Wednesday, May 8
- 12-1. Lunch, discuss materials, tools, introduce planning and reporting templates.
- 1-4:30 Calibrate airblast sprayers
- Check in at hotel. Clean up/dry off.
- 5:45, meet in hotel lobby and walk to dinner (6PM reservation).
Thursday, May 9
- Continental breakfast at hotel.
- Check out.
- 8-10 Boom sprayers
- 10-12 Backpack sprayers
- 12-1:30 lunch and next steps
Calibration kits were distributed one per participating state, with extras distributed in Maine.
All three webinars were conducted prior to the in-person training. Training ideas and questions were discussed at the in-person training.
Surveys conducted October, 2019, January, 2020, and November, 2021. See section below "Performance Target Outcomes" for the results of these surveys.
Planning was done informally, through discussions at the trainings and emails connected with reporting activities.
This worked best in Maine, where most participants and 2 of the project leaders are from and informal support was available. More concerted followup did not occur, in part due to the pandemic in the latter part of the project.
Milestone Activities and Participation Summary
Educational activities and events conducted by the project team:
Participants in the project’s educational activities:
The 23 participating service providers increased their ability to calibrate
manure spreaders (liquid and box spreaders)
ground-driven fertilizer delivery systems (such as corn and potato planters, drop spreaders)
planter delivering liquid fertilizer
wag-tail and spin spreaders
fertilizer injectors for high tunnels (management tips, not standard calibration, due to the way these tools are used in tunnels)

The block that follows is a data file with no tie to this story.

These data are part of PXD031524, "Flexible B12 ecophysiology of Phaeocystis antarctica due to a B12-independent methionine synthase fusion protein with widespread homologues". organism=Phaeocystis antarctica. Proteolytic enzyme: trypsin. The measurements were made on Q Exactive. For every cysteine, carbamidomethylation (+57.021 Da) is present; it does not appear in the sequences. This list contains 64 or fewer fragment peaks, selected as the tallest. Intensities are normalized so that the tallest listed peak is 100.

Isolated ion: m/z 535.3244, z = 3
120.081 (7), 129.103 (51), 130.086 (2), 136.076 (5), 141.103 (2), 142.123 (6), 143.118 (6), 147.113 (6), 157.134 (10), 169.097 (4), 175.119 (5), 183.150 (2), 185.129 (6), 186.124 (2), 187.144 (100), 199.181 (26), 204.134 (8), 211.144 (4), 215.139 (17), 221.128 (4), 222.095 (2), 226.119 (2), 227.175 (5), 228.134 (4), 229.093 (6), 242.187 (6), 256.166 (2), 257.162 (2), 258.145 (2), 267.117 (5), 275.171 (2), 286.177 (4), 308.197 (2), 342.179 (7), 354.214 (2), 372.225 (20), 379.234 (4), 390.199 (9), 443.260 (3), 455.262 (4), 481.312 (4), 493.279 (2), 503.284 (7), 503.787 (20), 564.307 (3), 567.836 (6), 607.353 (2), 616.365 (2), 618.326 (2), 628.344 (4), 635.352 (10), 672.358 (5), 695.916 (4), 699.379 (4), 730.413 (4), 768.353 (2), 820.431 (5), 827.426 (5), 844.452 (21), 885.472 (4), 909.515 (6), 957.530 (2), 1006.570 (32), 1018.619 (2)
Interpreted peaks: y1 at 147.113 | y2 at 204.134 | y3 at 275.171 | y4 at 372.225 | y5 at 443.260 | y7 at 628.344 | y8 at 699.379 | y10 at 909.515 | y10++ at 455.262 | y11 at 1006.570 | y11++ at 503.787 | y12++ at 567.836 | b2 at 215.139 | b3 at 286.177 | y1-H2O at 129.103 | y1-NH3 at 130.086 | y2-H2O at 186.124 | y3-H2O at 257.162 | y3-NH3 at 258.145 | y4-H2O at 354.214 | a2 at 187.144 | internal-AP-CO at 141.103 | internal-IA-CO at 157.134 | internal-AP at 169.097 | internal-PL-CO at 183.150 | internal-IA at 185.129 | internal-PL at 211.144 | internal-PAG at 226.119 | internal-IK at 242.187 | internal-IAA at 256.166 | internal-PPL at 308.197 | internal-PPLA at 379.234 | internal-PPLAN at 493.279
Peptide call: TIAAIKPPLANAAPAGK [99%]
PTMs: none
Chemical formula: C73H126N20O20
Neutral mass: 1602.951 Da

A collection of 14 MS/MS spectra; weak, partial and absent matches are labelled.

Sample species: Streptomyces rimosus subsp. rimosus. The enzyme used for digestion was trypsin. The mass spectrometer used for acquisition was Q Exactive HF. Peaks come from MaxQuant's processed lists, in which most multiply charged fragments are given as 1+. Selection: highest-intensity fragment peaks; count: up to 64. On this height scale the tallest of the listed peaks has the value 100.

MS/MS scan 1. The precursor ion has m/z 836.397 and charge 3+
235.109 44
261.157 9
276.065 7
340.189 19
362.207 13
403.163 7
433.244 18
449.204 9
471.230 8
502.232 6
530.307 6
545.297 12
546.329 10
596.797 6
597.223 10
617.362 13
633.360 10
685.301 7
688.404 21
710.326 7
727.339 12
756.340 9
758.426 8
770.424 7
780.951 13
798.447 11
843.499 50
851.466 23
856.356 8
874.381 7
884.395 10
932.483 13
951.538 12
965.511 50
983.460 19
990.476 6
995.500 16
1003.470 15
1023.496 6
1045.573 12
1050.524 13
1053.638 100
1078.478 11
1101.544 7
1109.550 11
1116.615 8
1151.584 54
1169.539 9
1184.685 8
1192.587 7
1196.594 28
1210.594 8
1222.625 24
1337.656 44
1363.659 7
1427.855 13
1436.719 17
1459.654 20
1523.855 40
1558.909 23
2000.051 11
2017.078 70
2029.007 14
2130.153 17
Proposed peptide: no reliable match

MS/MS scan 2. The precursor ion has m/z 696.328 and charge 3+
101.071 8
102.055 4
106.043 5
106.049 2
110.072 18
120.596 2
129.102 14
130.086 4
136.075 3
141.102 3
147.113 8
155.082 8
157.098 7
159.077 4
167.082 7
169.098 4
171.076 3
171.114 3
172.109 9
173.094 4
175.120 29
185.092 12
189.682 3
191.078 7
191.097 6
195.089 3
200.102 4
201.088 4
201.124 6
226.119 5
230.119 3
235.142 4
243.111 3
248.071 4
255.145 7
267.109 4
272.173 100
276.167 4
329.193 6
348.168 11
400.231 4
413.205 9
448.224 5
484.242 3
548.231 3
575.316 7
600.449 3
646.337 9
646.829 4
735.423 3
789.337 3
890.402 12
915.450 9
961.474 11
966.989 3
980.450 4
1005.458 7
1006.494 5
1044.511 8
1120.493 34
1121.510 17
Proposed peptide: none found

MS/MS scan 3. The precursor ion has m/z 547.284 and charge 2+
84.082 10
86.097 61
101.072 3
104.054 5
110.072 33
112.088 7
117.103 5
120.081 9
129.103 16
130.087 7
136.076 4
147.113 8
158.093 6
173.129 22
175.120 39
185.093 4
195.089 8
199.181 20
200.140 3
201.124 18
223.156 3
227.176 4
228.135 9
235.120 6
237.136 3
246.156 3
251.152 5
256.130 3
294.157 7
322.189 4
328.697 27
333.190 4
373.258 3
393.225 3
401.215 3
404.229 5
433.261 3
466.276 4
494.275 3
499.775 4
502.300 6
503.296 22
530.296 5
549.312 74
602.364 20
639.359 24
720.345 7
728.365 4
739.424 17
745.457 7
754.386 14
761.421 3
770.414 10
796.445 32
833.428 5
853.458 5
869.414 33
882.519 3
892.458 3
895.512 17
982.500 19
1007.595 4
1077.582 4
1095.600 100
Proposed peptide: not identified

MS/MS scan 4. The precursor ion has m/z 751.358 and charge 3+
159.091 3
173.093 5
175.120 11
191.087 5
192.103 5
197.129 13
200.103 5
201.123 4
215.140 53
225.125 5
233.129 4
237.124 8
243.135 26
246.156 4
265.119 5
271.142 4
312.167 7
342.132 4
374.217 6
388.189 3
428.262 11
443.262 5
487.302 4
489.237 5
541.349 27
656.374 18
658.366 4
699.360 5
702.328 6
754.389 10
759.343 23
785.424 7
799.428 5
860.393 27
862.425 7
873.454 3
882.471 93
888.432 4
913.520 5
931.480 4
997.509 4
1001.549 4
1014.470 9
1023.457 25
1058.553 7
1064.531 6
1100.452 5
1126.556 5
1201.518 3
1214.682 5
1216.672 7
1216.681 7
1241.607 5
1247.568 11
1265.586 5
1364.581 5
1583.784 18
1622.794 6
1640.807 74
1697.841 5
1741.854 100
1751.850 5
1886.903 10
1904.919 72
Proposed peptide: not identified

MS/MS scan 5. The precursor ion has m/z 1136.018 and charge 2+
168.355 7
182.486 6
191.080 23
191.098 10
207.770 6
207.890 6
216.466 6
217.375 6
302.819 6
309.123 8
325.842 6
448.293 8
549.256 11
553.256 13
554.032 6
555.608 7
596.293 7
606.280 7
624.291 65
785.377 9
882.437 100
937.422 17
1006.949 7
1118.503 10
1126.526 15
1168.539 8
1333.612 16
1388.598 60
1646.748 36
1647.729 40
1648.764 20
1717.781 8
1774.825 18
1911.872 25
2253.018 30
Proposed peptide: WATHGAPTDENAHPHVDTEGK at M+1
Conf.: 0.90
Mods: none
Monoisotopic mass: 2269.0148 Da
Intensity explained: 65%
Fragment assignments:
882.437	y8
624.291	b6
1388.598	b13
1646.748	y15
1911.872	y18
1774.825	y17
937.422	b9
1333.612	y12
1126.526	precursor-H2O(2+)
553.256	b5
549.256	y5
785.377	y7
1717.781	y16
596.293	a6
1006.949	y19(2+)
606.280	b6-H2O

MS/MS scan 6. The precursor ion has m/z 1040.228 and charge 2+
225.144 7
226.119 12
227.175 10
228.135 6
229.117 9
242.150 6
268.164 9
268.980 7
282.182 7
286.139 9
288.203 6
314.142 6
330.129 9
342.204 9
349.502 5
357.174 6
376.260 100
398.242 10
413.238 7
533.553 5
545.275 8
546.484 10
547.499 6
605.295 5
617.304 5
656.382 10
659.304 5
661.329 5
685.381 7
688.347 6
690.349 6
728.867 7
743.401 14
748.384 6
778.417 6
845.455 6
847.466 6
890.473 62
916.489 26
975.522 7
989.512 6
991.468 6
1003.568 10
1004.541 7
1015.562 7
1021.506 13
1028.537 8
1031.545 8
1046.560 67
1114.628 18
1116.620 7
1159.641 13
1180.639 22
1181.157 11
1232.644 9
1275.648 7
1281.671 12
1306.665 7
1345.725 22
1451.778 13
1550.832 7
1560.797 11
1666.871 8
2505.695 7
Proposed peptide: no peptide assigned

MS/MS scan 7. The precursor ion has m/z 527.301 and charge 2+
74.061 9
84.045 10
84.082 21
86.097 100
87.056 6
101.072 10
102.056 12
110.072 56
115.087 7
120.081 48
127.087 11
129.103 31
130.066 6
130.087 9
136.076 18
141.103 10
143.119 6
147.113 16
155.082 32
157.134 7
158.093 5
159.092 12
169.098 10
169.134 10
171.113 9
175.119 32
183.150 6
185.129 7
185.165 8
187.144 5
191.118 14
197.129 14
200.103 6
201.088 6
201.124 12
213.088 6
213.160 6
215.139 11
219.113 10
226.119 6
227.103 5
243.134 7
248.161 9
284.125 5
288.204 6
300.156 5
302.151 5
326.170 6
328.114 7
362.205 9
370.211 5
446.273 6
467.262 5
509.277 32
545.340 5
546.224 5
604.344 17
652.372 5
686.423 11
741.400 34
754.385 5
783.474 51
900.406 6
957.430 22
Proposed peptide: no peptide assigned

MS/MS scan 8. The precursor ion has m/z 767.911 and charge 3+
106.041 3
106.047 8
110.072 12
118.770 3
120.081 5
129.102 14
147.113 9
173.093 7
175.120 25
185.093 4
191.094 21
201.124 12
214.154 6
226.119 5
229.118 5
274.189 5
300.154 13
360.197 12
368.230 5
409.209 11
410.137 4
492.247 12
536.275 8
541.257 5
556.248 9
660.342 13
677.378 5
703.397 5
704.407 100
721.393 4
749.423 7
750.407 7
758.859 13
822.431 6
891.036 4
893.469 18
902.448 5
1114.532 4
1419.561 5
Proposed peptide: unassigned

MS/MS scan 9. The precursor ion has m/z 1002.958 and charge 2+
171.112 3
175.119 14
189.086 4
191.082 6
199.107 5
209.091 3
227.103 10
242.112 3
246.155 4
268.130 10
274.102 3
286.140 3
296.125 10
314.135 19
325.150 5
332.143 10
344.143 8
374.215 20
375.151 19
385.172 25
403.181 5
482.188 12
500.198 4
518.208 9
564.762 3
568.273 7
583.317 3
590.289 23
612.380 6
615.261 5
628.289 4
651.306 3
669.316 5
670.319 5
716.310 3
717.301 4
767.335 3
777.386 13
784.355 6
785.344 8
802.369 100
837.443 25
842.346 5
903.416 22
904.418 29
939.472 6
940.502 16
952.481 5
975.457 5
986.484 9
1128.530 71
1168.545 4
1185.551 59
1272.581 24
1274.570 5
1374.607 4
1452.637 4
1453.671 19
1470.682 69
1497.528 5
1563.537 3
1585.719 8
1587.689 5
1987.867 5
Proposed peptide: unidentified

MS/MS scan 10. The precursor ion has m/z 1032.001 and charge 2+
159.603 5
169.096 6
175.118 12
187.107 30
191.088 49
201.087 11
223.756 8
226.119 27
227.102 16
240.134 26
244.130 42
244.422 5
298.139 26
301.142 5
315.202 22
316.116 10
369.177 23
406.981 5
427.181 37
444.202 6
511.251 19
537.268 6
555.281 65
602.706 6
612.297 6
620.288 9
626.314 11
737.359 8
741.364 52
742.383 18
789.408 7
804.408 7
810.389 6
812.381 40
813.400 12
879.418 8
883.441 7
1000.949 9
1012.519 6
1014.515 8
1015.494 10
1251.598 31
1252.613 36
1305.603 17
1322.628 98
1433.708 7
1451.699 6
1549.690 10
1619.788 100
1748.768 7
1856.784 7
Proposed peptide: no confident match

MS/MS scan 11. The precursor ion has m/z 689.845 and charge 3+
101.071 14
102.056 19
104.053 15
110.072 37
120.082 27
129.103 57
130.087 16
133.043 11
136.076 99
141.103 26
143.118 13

This was confirmed by observation of the participants as they conducted the hands-on training.
The farmers listed received one-on-one or small group training and learning was confirmed with individual conversations.
Performance Target Outcomes
Performance Target Outcomes - Service Providers
25 agricultural service providers will teach at least 600 New England farmers (growing on at least 10,000 acres) to accurately and safely apply manure, fertilizer, and/or pesticides through practical calibration education and appropriately-scaled precision agriculture.
57,848 acres. Commodities: potatoes, wild blueberries, vegetables, tree fruit, small fruit, hay/pasture, corn.
- 50 Consultations
- 4 Published press articles/newsletters
- 34 Webinars/talks/presentations
- 18 Workshops/field days
- 2 Exhibit at Maine Farm Days; video
From 2019-2021, three surveys were sent to the 23 participants in the two calibration trainings. These surveys requested information about their activities, farmer participation, and verified changes made on the farms. 15 of the participants responded to at least one survey. 12 of these reported conducting at least one educational activity. Three participants changed jobs during the project timeframe, and this affected their ability to participate in the project. The COVID-19 pandemic also severely affected the service providers' ability to program in this area. Early in the pandemic, staff were focusing on more immediate needs in the farm community as well as disruptions to their own work and family lives. In-person meetings were prohibited or difficult. By the second year of the pandemic, activities were still limited and most in-person events were still not happening. It is at these in-person events that it is easiest to get details from farmers about changes or potential changes.
Performance Target Outcomes - Farmers
The changes made by farmers were verified by survey, direct communication, or observation. Changes included performing calibration after the program, and, for sprayers, changing tips and using water-sensitive paper. With limitations on in-person programs and large demands and changes caused by the COVID-19 pandemic, it was not possible to have the type of programming and follow-up that would have allowed us to verify more activity changes. Most changes were the result of one-on-one consultations with farmers.
Additional Project Outcomes
One participant in this program replicated parts of the program for training in another state.